Animal cruelty laws are ineffective and outdated, advocates say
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Animal cruelty laws are ineffective and outdated, advocates say

FROM Jordan Fenster,
February 1, 2018

Animals took over our social media feeds this year! TC Newman (@PurpleTCNewman) takes you through some of the top animal stories of 2017. Buzz60

The stories are difficult to hear — dogs beaten and stabbed, or left out to die in the cold — but animal abusers are literally getting away with murder, advocates say, with New York state law an ineffective deterrent and feeble punishment.

Animal abuse and cruelty laws are hidden away in an obscure section of New York’s legal framework, according to animal law experts, making enforcement and prosecution difficult prospects.

“The laws, you just get a tap on the wrist and nothing happens,” said Kay Pistone Carucci, president of animal advocacy organization Building Hope and of the New Yonkers Animal Shelter. “The laws have to be critical enough to make a difference.”

Most animal abuse in New York state is a misdemeanor, punishable by a year in jail and a $1,000 fine. There is also felony animal abuse, called aggravated cruelty to animals, punishable by two years in prison and $1,000 fine.

When misdemeanor animal abuse becomes felony animal cruelty is largely a matter of police and prosecutorial discretion, as attorney Delcianna Winders explained.

"It becomes aggravated cruelty when an action is “intended to cause extreme pain,” Winders said. “It is quite difficult to determine what exactly is meant by that. It comes down to intent.”

Winders, an attorney with People for the Ethical Treatment of Animals, recently began a stint at Pace Law School, as a Haub Visiting Scholar specializing in animal law.

“There is a huge reluctance to enforce animal cases,” she said. “Especially when you consider how low the penalties are.”

Last year, for example, a Yonkers man was charged with misdemeanor animal abuse after he allegedly stabbed an 8-month-old pit bull in the back. Neighbors called officials and the dog made a full recovery.

In January, another Yonkers resident allegedly threw his pit bull down a flight of stairs and was charged with misdemeanor animal cruelty.

According to Ernest Lungaro, director of humane law enforcement for the Westchester County SPCA, it’s not as much about prosecutorial discretion as it is getting convictions.

Lungaro, for 20 years, was a New York City police officer. Now he’s one of a few SPCA employees in the state, working directly with county officials to find, arrest and prosecute animal abusers.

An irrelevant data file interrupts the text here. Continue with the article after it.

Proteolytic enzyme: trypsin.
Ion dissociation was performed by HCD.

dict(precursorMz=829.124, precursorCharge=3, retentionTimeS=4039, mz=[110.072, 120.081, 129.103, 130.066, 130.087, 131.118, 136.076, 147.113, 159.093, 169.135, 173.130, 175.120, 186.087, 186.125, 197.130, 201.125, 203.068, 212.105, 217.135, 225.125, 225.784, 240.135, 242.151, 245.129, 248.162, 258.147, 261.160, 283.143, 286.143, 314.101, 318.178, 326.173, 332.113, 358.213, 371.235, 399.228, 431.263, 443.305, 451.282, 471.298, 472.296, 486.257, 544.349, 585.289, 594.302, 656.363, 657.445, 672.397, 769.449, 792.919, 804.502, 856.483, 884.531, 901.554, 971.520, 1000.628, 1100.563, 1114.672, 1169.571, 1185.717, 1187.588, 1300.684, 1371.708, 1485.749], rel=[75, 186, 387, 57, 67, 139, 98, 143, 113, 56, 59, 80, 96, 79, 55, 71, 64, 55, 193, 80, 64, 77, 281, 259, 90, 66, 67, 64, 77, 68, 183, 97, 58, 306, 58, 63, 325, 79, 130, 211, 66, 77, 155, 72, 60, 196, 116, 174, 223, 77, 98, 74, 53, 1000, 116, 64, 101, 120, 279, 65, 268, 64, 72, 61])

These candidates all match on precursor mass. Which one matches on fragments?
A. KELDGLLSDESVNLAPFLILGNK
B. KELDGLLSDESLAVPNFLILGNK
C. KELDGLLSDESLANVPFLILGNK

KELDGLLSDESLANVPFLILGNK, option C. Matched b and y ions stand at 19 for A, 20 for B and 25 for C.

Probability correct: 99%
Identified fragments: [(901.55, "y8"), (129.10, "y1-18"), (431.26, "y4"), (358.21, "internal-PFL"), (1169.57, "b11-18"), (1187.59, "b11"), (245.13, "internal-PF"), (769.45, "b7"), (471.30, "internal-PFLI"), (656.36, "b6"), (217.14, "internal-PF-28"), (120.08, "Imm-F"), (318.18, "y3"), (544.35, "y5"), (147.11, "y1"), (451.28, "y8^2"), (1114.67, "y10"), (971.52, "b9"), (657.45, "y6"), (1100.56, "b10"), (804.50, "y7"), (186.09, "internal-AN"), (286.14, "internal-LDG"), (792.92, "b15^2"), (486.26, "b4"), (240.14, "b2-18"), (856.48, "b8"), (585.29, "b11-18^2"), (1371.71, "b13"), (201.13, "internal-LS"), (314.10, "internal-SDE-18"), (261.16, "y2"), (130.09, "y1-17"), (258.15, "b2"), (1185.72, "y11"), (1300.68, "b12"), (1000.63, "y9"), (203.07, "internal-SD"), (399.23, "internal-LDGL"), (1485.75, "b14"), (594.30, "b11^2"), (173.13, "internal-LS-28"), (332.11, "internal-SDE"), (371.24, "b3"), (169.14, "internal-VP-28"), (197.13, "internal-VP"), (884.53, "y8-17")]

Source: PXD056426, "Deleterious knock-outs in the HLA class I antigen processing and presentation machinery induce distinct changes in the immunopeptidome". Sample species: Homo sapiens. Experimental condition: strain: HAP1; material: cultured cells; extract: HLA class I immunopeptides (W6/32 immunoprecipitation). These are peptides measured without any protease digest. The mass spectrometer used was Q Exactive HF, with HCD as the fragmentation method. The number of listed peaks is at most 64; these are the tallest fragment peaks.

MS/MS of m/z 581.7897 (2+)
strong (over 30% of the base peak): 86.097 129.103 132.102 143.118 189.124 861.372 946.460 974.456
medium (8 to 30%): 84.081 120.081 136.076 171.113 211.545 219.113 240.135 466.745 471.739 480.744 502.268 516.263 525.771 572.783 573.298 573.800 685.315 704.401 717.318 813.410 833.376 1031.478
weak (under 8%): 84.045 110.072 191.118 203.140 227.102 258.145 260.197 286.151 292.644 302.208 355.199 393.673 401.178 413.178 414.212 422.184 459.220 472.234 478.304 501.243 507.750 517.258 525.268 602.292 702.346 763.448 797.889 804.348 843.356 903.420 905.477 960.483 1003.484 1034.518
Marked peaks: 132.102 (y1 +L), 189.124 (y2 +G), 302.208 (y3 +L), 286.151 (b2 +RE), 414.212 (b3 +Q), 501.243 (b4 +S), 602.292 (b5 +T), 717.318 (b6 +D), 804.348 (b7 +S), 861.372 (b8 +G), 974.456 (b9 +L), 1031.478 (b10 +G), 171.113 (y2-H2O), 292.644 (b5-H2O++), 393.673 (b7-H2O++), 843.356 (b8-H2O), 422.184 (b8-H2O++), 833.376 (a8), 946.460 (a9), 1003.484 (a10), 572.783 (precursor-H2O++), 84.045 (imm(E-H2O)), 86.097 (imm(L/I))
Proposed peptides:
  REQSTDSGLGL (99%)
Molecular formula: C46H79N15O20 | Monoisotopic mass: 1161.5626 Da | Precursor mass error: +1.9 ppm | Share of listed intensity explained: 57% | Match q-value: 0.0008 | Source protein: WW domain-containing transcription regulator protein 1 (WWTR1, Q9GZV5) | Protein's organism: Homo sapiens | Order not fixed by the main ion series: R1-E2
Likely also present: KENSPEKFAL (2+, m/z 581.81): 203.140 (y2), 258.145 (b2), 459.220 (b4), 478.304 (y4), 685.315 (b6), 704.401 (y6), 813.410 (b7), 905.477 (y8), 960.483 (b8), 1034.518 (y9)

“We put the strongest case possible together,” he said. “When we go forward with it, it really is very, very strong cases.”
Lost in obscurity

New York state passed its first law governing animal abuse in 1829 and, according to Winders, not much has changed since then.

“Fundamentally, it’s still very similar. There have been additions, moves to make certain crimes felonies,” she said. “But at the core the laws have remained very similar.”

Animal-abuse statutes are contained within the state’s Agriculture and Markets Law, meaning animal abuse, neglect and cruelty are not in the state’s criminal code. That affects how the law is applied both in the community and in court.

“We have to go by how the laws are written,” Lungaro said. “The way the laws are written, an animal is considered to be property.”

With animal abuse part of the state’s Agriculture and Markets statute, on a practical level that means police are not as acquainted with the legal nuances.

“There’s been a lot of talk about moving some of them into New York state penal law,” Lungaro said. “Law enforcement all over the state would have easy access to it.”

Carucci and other advocates are hoping a bit of education will go a long way: She and some fellow passionate residents have invited Putnam County Humane Law Enforcement Officer Ken Ross, state Assemblywoman Shelley Mayer, D-Yonkers, state Sen. Andrea Stewart-Cousins, D-Yonkers, and Yonkers Mayor Mike Spano to an information session.

“The goal, number one, is informational,” she said. “I think the law has to be parallel to the abuse.”
State-to-state differences

Each year, the Animal Legal Defense Fund, an advocacy organization, ranks states based on animal laws, tracking those that pass new laws designed to protect animals.

“Sadly, many cruelty cases go undetected, hidden from public view, and veterinarians
might be the only witnesses to these animals’ suffering," said Lora Dunn, director and senior staff attorney for the Animal Legal Defense Fund’s criminal justice program.

New York ranked 42 out of 55 U.S. states and territories on the organization’s 2017 list.

“They’re not the strongest in the country,” Lungaro said.

That being said, there have been some improvements over time.

Last year, New York state banned elephants from circuses. In 2014, a statewide ban on so-called “tiger selfies” was signed into law.

If a person is convicted of promoting animal fighting, a felony, they may be subject to four years in prison and a $25,000 fine.

And New York is one of a small number of states that attempt to keep a convicted animal abuser from owning animals.

“As to bans on future possession following a cruelty conviction, New York is one of about 14 states that expressly provide for this in their laws, while in other states it is something the prosecutor can ask the judge to do at his or her discretion,” Winders said, though keeping track of what animals a convicted abuser owns is nearly impossible. “Even when such bans are put in place, enforcement can be difficult, especially where there is no probation oversight.”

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